ASEAN envoys arrive in Myanmar for talks with junta chief

Yangon, Myanmar: Envoys from the Association of Southeast Asian Nations arrived in Myanmar Thursday for talks with junta leader Min Aung Hlaing, as the coup-stricken nation enters its fifth month of crippling unrest.

Myanmar has been in chaos and its economy paralyzed since the February coup, with more than 800 people killed in a brutal military crackdown on dissent, according to a local monitoring group.

Erywan Pehin Yusof, Brunei's second minister for foreign affairs, and ASEAN Secretary-General Lim Jock Hoi arrived in the capital Naypyidaw late Thursday, a senior Myanmar official, who didn't want to be named, told AFP.

The envoys will meet Min Aung Hlaing on Friday morning, the official added, and the junta's information team told journalists that they would shortly release more information on the meetings.

ASEAN has led diplomatic efforts to resolve the crisis in Myanmar, but the bloc is not known for its diplomatic clout and observers to have questioned how effective it can influence events in the country.

While the European Union and the United States have ramped up sanctions on Myanmar's generals, the regional bloc has struggled to form a united front.

It was not immediately clear whether the envoys would also meet members of a shadow government formed by ousted lawmakers -- mostly from Aung San Suu Kyi's National League for Democracy party -- which has sought to bring anti-coup dissidents together.

"ASEAN diplomacy dead on arrival," Myanmar analyst David Mathieson told AFP.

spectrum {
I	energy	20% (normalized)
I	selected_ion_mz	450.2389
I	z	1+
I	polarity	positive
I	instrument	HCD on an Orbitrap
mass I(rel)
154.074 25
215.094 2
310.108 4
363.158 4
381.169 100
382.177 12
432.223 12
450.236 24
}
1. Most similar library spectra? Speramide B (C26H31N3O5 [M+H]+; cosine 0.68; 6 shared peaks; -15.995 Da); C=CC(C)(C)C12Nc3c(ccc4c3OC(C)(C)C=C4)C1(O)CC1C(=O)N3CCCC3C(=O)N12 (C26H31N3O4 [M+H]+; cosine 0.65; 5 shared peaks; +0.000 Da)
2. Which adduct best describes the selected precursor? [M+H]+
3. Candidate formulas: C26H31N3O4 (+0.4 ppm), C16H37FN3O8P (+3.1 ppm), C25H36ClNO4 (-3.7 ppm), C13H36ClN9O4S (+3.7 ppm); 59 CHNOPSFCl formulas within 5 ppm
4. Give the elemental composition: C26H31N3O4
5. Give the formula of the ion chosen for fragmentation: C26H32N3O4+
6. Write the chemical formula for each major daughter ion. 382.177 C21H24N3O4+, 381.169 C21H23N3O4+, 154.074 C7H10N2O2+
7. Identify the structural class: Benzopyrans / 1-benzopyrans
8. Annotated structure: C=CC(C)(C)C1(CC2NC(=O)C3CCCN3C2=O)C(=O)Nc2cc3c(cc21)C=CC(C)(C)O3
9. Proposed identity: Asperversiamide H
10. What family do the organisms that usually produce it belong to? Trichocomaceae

"The West will likely sound support for this visit, sending clear signals to Naypyidaw their coup is succeeding."

The junta has classified members of the shadow government as "terrorists", meaning anyone speaking to them -- including journalists -- can be subjected to charges under counter-terrorism laws.

UN envoy still waiting 

Min Aung Hlaing attended a meeting on the crisis with the leaders of the 10-country bloc in April -- his first overseas trip since he seized power.

Following that meeting -- which was closed to media -- leaders issued a "five-point consensus" statement that called for the "immediate cessation of violence" and a visit to Myanmar by a regional special envoy.

But the general said in a later television interview that Myanmar was not ready to adopt the plan.

A special envoy has yet to be appointed and violence has continued across the country.

The UN special envoy for Myanmar, Christine Schraner Burgener, was present on the sidelines of the April summit but has yet to receive permission to travel to Myanmar.

She said last week she had been told by the junta that now was "not the right time" for her to go to Myanmar.

The military has justified its power grab by citing alleged electoral fraud in the November poll, which the NLD won in a landslide.

Ousted civilian leader Aung San Suu Kyi has only been seen in public once since the coup.

She has been hit with a string of criminal charges including flouting coronavirus restrictions during last year's election campaign and possessing unlicensed walkie-talkies.

She vowed last month that her party would "exist as long as the people exist."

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